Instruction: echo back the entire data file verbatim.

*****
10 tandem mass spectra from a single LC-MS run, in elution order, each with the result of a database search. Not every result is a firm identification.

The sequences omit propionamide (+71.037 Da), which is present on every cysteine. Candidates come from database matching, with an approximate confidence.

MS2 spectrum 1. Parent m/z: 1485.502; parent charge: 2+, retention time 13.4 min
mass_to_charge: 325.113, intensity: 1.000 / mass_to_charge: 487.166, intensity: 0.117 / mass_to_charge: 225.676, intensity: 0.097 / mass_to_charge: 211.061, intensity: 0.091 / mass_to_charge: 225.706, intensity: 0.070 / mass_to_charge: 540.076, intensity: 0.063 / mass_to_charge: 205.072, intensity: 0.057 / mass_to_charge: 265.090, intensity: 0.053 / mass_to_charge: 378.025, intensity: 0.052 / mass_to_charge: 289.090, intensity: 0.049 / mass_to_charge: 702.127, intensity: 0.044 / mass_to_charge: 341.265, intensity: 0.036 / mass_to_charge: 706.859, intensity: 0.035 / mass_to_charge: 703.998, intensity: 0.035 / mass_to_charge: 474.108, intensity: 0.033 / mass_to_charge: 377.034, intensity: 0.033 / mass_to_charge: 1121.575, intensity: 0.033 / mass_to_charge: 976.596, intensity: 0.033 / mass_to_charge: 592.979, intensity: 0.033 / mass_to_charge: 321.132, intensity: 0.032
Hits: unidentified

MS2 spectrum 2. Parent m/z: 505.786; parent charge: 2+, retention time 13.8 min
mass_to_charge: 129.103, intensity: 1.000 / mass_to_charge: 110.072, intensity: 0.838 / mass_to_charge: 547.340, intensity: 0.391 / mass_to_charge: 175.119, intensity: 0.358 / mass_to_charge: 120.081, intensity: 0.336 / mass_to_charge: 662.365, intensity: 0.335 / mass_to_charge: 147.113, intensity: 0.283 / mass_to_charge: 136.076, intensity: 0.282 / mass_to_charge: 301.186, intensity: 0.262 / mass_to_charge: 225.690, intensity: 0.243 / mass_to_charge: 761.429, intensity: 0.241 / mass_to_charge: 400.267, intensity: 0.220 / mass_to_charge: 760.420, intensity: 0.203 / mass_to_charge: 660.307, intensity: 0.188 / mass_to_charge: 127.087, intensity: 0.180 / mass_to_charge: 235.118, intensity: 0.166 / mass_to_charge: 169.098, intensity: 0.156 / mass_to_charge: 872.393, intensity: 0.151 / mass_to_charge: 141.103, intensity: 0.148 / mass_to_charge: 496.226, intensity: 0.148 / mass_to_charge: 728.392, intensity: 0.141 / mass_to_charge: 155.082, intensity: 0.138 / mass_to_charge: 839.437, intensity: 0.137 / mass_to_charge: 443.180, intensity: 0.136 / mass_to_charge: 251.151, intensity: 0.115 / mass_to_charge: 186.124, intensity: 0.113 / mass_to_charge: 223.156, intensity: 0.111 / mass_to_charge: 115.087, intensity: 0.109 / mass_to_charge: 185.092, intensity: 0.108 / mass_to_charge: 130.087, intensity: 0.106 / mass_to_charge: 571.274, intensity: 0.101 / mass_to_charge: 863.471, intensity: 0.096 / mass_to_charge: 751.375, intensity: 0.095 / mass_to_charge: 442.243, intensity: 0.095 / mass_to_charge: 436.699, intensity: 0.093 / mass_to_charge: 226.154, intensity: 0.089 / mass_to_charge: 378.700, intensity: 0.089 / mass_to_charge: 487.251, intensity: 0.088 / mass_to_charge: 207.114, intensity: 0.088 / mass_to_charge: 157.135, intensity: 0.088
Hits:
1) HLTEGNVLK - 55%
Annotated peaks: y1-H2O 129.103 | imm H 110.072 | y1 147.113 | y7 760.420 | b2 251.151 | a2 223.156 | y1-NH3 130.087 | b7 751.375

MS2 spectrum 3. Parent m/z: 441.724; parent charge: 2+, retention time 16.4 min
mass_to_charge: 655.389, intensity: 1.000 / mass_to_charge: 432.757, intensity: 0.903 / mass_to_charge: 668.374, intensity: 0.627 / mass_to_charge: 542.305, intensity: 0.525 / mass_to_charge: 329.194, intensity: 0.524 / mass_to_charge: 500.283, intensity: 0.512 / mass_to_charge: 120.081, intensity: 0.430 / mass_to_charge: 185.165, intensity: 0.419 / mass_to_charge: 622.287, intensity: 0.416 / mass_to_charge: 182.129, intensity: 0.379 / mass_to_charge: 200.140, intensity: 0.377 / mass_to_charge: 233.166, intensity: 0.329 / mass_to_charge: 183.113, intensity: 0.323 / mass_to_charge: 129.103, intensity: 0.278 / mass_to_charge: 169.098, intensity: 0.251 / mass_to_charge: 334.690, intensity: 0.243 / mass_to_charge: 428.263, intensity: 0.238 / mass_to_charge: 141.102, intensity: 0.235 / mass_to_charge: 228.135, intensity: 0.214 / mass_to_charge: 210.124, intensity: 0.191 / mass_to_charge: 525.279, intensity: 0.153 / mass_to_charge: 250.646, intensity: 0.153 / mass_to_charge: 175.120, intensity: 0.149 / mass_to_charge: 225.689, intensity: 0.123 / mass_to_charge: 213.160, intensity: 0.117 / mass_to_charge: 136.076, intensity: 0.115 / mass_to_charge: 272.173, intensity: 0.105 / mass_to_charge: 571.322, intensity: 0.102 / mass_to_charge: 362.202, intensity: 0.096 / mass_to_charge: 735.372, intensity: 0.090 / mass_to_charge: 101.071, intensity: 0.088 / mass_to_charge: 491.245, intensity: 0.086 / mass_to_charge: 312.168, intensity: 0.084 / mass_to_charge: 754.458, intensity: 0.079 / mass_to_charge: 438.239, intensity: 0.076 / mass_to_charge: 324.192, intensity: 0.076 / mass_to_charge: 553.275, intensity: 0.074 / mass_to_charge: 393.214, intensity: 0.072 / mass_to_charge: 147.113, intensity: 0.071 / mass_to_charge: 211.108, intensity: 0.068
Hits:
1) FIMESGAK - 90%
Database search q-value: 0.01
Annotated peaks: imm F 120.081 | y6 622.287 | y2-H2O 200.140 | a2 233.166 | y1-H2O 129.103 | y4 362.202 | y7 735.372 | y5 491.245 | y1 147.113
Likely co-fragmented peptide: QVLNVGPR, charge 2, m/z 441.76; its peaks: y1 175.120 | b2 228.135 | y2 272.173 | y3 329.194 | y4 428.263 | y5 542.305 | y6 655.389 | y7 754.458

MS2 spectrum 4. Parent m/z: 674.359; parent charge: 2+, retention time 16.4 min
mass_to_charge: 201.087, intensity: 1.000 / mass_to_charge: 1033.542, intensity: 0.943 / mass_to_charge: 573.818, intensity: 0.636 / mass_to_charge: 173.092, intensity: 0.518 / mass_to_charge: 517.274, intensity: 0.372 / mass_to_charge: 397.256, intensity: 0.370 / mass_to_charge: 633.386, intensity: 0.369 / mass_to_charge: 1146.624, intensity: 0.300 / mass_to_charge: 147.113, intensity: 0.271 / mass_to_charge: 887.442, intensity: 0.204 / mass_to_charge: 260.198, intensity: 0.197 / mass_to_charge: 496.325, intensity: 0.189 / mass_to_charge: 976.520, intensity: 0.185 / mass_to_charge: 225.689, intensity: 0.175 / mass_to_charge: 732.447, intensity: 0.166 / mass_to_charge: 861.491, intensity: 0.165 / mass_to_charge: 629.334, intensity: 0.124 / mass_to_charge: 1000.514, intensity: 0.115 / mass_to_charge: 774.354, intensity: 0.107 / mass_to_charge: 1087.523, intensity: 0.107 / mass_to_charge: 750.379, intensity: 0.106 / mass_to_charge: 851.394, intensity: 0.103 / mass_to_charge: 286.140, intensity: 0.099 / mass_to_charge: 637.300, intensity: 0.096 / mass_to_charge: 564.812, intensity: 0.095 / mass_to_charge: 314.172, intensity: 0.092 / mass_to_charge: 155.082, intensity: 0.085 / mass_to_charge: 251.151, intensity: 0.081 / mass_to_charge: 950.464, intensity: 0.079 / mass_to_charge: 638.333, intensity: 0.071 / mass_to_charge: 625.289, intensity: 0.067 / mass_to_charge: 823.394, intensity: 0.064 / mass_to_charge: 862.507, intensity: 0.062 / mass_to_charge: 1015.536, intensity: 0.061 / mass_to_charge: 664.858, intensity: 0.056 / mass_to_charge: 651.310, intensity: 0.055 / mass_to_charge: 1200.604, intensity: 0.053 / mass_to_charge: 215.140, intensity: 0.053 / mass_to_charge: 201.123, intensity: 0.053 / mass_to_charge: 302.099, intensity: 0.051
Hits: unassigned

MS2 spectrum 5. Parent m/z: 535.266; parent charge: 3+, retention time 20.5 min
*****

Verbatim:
10 tandem mass spectra from a single LC-MS run, in elution order, each with the result of a database search. Not every result is a firm identification.

The sequences omit propionamide (+71.037 Da), which is present on every cysteine. Candidates come from database matching, with an approximate confidence.

MS2 spectrum 1. Parent m/z: 1485.502; parent charge: 2+, retention time 13.4 min
mass_to_charge: 325.113, intensity: 1.000 / mass_to_charge: 487.166, intensity: 0.117 / mass_to_charge: 225.676, intensity: 0.097 / mass_to_charge: 211.061, intensity: 0.091 / mass_to_charge: 225.706, intensity: 0.070 / mass_to_charge: 540.076, intensity: 0.063 / mass_to_charge: 205.072, intensity: 0.057 / mass_to_charge: 265.090, intensity: 0.053 / mass_to_charge: 378.025, intensity: 0.052 / mass_to_charge: 289.090, intensity: 0.049 / mass_to_charge: 702.127, intensity: 0.044 / mass_to_charge: 341.265, intensity: 0.036 / mass_to_charge: 706.859, intensity: 0.035 / mass_to_charge: 703.998, intensity: 0.035 / mass_to_charge: 474.108, intensity: 0.033 / mass_to_charge: 377.034, intensity: 0.033 / mass_to_charge: 1121.575, intensity: 0.033 / mass_to_charge: 976.596, intensity: 0.033 / mass_to_charge: 592.979, intensity: 0.033 / mass_to_charge: 321.132, intensity: 0.032
Hits: unidentified

MS2 spectrum 2. Parent m/z: 505.786; parent charge: 2+, retention time 13.8 min
mass_to_charge: 129.103, intensity: 1.000 / mass_to_charge: 110.072, intensity: 0.838 / mass_to_charge: 547.340, intensity: 0.391 / mass_to_charge: 175.119, intensity: 0.358 / mass_to_charge: 120.081, intensity: 0.336 / mass_to_charge: 662.365, intensity: 0.335 / mass_to_charge: 147.113, intensity: 0.283 / mass_to_charge: 136.076, intensity: 0.282 / mass_to_charge: 301.186, intensity: 0.262 / mass_to_charge: 225.690, intensity: 0.243 / mass_to_charge: 761.429, intensity: 0.241 / mass_to_charge: 400.267, intensity: 0.220 / mass_to_charge: 760.420, intensity: 0.203 / mass_to_charge: 660.307, intensity: 0.188 / mass_to_charge: 127.087, intensity: 0.180 / mass_to_charge: 235.118, intensity: 0.166 / mass_to_charge: 169.098, intensity: 0.156 / mass_to_charge: 872.393, intensity: 0.151 / mass_to_charge: 141.103, intensity: 0.148 / mass_to_charge: 496.226, intensity: 0.148 / mass_to_charge: 728.392, intensity: 0.141 / mass_to_charge: 155.082, intensity: 0.138 / mass_to_charge: 839.437, intensity: 0.137 / mass_to_charge: 443.180, intensity: 0.136 / mass_to_charge: 251.151, intensity: 0.115 / mass_to_charge: 186.124, intensity: 0.113 / mass_to_charge: 223.156, intensity: 0.111 / mass_to_charge: 115.087, intensity: 0.109 / mass_to_charge: 185.092, intensity: 0.108 / mass_to_charge: 130.087, intensity: 0.106 / mass_to_charge: 571.274, intensity: 0.101 / mass_to_charge: 863.471, intensity: 0.096 / mass_to_charge: 751.375, intensity: 0.095 / mass_to_charge: 442.243, intensity: 0.095 / mass_to_charge: 436.699, intensity: 0.093 / mass_to_charge: 226.154, intensity: 0.089 / mass_to_charge: 378.700, intensity: 0.089 / mass_to_charge: 487.251, intensity: 0.088 / mass_to_charge: 207.114, intensity: 0.088 / mass_to_charge: 157.135, intensity: 0.088
Hits:
1) HLTEGNVLK - 55%
Annotated peaks: y1-H2O 129.103 | imm H 110.072 | y1 147.113 | y7 760.420 | b2 251.151 | a2 223.156 | y1-NH3 130.087 | b7 751.375

MS2 spectrum 3. Parent m/z: 441.724; parent charge: 2+, retention time 16.4 min
mass_to_charge: 655.389, intensity: 1.000 / mass_to_charge: 432.757, intensity: 0.903 / mass_to_charge: 668.374, intensity: 0.627 / mass_to_charge: 542.305, intensity: 0.525 / mass_to_charge: 329.194, intensity: 0.524 / mass_to_charge: 500.283, intensity: 0.512 / mass_to_charge: 120.081, intensity: 0.430 / mass_to_charge: 185.165, intensity: 0.419 / mass_to_charge: 622.287, intensity: 0.416 / mass_to_charge: 182.129, intensity: 0.379 / mass_to_charge: 200.140, intensity: 0.377 / mass_to_charge: 233.166, intensity: 0.329 / mass_to_charge: 183.113, intensity: 0.323 / mass_to_charge: 129.103, intensity: 0.278 / mass_to_charge: 169.098, intensity: 0.251 / mass_to_charge: 334.690, intensity: 0.243 / mass_to_charge: 428.263, intensity: 0.238 / mass_to_charge: 141.102, intensity: 0.235 / mass_to_charge: 228.135, intensity: 0.214 / mass_to_charge: 210.124, intensity: 0.191 / mass_to_charge: 525.279, intensity: 0.153 / mass_to_charge: 250.646, intensity: 0.153 / mass_to_charge: 175.120, intensity: 0.149 / mass_to_charge: 225.689, intensity: 0.123 / mass_to_charge: 213.160, intensity: 0.117 / mass_to_charge: 136.076, intensity: 0.115 / mass_to_charge: 272.173, intensity: 0.105 / mass_to_charge: 571.322, intensity: 0.102 / mass_to_charge: 362.202, intensity: 0.096 / mass_to_charge: 735.372, intensity: 0.090 / mass_to_charge: 101.071, intensity: 0.088 / mass_to_charge: 491.245, intensity: 0.086 / mass_to_charge: 312.168, intensity: 0.084 / mass_to_charge: 754.458, intensity: 0.079 / mass_to_charge: 438.239, intensity: 0.076 / mass_to_charge: 324.192, intensity: 0.076 / mass_to_charge: 553.275, intensity: 0.074 / mass_to_charge: 393.214, intensity: 0.072 / mass_to_charge: 147.113, intensity: 0.071 / mass_to_charge: 211.108, intensity: 0.068
Hits:
1) FIMESGAK - 90%
Database search q-value: 0.01
Annotated peaks: imm F 120.081 | y6 622.287 | y2-H2O 200.140 | a2 233.166 | y1-H2O 129.103 | y4 362.202 | y7 735.372 | y5 491.245 | y1 147.113
Likely co-fragmented peptide: QVLNVGPR, charge 2, m/z 441.76; its peaks: y1 175.120 | b2 228.135 | y2 272.173 | y3 329.194 | y4 428.263 | y5 542.305 | y6 655.389 | y7 754.458

MS2 spectrum 4. Parent m/z: 674.359; parent charge: 2+, retention time 16.4 min
mass_to_charge: 201.087, intensity: 1.000 / mass_to_charge: 1033.542, intensity: 0.943 / mass_to_charge: 573.818, intensity: 0.636 / mass_to_charge: 173.092, intensity: 0.518 / mass_to_charge: 517.274, intensity: 0.372 / mass_to_charge: 397.256, intensity: 0.370 / mass_to_charge: 633.386, intensity: 0.369 / mass_to_charge: 1146.624, intensity: 0.300 / mass_to_charge: 147.113, intensity: 0.271 / mass_to_charge: 887.442, intensity: 0.204 / mass_to_charge: 260.198, intensity: 0.197 / mass_to_charge: 496.325, intensity: 0.189 / mass_to_charge: 976.520, intensity: 0.185 / mass_to_charge: 225.689, intensity: 0.175 / mass_to_charge: 732.447, intensity: 0.166 / mass_to_charge: 861.491, intensity: 0.165 / mass_to_charge: 629.334, intensity: 0.124 / mass_to_charge: 1000.514, intensity: 0.115 / mass_to_charge: 774.354, intensity: 0.107 / mass_to_charge: 1087.523, intensity: 0.107 / mass_to_charge: 750.379, intensity: 0.106 / mass_to_charge: 851.394, intensity: 0.103 / mass_to_charge: 286.140, intensity: 0.099 / mass_to_charge: 637.300, intensity: 0.096 / mass_to_charge: 564.812, intensity: 0.095 / mass_to_charge: 314.172, intensity: 0.092 / mass_to_charge: 155.082, intensity: 0.085 / mass_to_charge: 251.151, intensity: 0.081 / mass_to_charge: 950.464, intensity: 0.079 / mass_to_charge: 638.333, intensity: 0.071 / mass_to_charge: 625.289, intensity: 0.067 / mass_to_charge: 823.394, intensity: 0.064 / mass_to_charge: 862.507, intensity: 0.062 / mass_to_charge: 1015.536, intensity: 0.061 / mass_to_charge: 664.858, intensity: 0.056 / mass_to_charge: 651.310, intensity: 0.055 / mass_to_charge: 1200.604, intensity: 0.053 / mass_to_charge: 215.140, intensity: 0.053 / mass_to_charge: 201.123, intensity: 0.053 / mass_to_charge: 302.099, intensity: 0.051
Hits: unassigned

MS2 spectrum 5. Parent m/z: 535.266; parent charge: 3+, retention time 20.5 min